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A vanilla JS equivalent to jQuery’s .is() API

In jQuery, you can match any element against any valid CSS selector using the .is() API.

Here’s an example with an absurdly unrealistic and complicated selector to match against.

if ( $( '.some-element' ).is( 'a[href^="#"].another-class[data-something-else]' ) ) {
    // Do something...

This is just as easy to do without jQuery, though, using the vanilla JS .matches() API. This works in all modern browsers, plus IE9 and up.

var elem = document.querySelector( '.some-element' );
if ( elem.matches( 'a[href^="#"].another-class[data-something-else]' ) ) {
    // Do something...

The one “gotcha”: some browsers initially implemented this using browser prefixes (and others—cough cough IE—still do). You can get around that issue with a really simple polyfill:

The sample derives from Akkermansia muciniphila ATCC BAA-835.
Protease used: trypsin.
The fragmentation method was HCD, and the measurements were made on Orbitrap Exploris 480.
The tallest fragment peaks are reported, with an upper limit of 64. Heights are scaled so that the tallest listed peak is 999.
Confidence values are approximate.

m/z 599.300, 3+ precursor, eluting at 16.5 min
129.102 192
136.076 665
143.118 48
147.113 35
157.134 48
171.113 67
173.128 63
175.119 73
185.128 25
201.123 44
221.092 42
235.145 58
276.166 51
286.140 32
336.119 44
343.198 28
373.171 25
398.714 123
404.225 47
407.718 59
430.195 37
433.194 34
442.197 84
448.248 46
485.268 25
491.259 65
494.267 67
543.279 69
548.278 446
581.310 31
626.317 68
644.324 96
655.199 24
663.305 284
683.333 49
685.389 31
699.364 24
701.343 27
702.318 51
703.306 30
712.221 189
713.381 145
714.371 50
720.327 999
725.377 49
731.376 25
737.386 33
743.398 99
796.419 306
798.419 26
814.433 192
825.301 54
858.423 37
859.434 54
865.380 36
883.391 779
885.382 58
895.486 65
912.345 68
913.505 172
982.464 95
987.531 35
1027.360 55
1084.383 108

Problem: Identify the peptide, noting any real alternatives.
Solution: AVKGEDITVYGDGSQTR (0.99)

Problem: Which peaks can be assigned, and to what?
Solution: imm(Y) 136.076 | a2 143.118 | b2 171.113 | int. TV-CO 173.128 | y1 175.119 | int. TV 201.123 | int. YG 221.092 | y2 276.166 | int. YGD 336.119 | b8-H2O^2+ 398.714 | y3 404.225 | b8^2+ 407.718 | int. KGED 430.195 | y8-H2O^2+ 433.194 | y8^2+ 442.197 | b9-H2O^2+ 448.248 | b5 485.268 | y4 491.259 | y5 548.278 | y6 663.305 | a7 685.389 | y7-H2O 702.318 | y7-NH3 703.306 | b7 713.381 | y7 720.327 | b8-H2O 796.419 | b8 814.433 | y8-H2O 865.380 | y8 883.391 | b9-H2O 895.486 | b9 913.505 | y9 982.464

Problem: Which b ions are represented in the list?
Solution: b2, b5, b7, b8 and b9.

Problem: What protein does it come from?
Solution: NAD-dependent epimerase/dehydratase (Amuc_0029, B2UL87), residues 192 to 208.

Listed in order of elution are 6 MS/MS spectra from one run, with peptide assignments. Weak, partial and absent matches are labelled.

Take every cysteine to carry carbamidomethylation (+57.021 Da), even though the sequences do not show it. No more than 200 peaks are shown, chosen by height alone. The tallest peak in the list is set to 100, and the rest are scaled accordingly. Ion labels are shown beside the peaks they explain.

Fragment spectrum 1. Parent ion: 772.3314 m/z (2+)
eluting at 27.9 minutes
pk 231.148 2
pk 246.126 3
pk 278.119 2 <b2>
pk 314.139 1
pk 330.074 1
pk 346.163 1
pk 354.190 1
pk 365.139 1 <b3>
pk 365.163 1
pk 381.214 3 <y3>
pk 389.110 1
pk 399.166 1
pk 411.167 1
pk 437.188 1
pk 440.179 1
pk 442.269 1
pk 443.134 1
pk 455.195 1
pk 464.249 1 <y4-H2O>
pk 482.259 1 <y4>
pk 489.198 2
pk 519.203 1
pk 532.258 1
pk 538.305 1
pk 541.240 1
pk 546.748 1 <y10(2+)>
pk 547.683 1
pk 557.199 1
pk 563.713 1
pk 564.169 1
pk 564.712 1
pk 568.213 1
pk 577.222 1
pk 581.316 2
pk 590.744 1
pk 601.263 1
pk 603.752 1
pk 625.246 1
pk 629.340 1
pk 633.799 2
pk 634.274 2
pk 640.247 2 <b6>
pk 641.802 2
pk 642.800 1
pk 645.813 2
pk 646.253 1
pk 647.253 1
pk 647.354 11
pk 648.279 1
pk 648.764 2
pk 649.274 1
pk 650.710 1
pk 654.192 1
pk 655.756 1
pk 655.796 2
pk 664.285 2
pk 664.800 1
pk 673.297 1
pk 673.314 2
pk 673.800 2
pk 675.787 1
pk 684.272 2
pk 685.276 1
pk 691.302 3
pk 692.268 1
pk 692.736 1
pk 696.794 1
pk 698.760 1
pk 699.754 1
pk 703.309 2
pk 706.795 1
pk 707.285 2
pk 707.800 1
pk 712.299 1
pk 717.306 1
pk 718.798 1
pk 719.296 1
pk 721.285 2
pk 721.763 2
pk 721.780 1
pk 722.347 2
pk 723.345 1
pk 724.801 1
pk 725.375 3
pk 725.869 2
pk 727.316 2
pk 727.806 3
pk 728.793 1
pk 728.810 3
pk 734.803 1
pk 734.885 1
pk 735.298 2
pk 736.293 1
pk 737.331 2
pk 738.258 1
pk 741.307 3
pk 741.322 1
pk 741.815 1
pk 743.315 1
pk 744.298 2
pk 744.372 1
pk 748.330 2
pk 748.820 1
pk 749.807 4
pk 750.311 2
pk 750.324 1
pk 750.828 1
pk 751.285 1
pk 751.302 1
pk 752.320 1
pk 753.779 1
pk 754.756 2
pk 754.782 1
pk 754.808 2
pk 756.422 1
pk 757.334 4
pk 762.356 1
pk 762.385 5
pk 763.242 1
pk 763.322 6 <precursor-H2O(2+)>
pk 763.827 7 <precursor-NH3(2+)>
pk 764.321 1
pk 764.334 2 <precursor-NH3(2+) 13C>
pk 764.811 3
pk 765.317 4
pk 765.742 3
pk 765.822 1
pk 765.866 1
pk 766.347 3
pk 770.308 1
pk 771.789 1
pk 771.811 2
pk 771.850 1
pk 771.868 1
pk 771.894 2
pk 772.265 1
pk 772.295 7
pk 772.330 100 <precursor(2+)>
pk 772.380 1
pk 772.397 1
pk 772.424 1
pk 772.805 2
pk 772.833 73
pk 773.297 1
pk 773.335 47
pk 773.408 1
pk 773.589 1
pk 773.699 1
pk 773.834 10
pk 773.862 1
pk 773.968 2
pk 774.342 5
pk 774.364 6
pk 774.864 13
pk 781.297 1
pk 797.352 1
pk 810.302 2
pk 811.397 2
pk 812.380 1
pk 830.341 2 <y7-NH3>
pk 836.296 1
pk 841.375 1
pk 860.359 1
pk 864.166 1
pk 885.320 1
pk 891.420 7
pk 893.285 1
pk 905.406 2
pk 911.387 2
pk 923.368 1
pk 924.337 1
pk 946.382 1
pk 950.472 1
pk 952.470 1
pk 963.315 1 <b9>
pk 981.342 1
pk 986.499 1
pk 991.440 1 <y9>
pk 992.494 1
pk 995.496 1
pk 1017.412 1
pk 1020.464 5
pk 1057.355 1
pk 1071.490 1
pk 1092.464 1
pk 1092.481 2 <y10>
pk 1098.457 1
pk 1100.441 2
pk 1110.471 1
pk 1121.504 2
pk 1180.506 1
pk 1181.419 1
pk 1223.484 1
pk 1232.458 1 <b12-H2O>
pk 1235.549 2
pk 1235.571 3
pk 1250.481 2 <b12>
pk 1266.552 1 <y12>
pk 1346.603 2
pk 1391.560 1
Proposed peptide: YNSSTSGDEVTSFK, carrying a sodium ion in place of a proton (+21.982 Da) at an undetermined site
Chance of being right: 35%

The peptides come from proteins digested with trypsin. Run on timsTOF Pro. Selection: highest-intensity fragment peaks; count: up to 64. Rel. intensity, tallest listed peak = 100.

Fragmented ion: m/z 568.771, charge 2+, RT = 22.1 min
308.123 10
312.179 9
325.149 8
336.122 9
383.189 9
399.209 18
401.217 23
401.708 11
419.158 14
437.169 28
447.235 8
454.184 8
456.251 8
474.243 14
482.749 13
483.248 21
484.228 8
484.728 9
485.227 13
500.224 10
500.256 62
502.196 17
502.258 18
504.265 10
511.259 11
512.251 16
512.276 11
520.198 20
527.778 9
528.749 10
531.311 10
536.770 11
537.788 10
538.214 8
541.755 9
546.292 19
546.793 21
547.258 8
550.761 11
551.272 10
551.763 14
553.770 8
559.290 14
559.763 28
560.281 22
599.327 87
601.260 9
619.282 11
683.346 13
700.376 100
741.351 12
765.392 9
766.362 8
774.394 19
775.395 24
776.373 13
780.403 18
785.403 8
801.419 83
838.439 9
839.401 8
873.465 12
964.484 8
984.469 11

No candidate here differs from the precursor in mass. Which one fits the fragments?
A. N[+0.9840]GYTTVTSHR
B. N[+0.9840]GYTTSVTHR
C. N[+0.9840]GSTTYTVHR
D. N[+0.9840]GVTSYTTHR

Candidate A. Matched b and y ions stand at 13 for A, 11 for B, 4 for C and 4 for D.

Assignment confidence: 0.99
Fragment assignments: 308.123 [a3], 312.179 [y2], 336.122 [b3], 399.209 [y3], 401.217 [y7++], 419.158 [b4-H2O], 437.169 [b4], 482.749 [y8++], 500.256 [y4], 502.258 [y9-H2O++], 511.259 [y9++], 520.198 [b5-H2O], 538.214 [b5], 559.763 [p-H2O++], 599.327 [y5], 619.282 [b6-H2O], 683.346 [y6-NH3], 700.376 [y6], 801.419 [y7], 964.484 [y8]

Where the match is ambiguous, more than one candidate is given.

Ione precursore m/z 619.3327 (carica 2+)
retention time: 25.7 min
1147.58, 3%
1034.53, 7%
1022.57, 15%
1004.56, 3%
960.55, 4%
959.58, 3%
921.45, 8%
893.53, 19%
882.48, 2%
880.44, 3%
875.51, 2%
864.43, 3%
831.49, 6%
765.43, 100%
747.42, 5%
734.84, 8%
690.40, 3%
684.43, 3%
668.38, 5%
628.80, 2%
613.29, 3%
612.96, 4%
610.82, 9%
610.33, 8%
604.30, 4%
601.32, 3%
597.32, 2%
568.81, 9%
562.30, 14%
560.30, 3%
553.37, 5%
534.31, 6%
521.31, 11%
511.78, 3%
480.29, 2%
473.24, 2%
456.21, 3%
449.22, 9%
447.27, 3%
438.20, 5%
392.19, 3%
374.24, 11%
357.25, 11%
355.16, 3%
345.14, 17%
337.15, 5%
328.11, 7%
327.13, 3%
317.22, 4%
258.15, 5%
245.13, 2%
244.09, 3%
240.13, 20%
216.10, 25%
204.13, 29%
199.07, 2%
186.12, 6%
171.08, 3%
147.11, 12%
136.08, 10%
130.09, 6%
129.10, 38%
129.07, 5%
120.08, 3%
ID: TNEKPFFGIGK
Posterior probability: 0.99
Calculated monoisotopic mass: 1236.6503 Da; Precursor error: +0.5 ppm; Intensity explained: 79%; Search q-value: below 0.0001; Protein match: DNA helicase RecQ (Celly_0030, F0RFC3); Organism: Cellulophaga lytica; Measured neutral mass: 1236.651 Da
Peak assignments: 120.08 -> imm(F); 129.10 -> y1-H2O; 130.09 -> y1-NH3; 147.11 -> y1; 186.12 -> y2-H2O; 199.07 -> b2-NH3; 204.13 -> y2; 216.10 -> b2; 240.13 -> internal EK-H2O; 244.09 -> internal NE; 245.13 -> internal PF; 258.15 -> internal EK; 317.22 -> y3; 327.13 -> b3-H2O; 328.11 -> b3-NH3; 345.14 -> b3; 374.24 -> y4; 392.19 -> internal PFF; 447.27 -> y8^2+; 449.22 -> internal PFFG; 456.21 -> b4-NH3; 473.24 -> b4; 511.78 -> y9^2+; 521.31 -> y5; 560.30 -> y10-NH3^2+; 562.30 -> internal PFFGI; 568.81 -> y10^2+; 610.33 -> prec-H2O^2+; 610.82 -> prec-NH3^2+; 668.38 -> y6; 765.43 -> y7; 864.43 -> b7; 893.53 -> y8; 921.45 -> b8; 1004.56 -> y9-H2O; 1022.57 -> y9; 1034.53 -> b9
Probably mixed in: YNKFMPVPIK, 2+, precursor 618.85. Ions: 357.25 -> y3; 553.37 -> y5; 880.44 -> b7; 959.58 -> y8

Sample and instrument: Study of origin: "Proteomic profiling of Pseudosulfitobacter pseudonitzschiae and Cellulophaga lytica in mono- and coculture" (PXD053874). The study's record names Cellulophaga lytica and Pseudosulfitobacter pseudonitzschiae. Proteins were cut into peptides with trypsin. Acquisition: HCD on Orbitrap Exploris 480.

if (!Element.prototype.matches) {
    Element.prototype.matches = 
        Element.prototype.matchesSelector || 
        Element.prototype.mozMatchesSelector ||
        Element.prototype.msMatchesSelector || 
        Element.prototype.oMatchesSelector || 
        Element.prototype.webkitMatchesSelector ||
        function(s) {
            var matches = (this.document || this.ownerDocument).querySelectorAll(s),
                i = matches.length;
            while (--i >= 0 && matches.item(i) !== this) {}
            return i > -1;            
If you liked this article, you might also enjoy Ditching jQuery, a step-by-step training guide to help you master vanilla JavaScript. Start learning today →

Have any questions or comments about this post? Email me at or contact me on Twitter at @ChrisFerdinandi.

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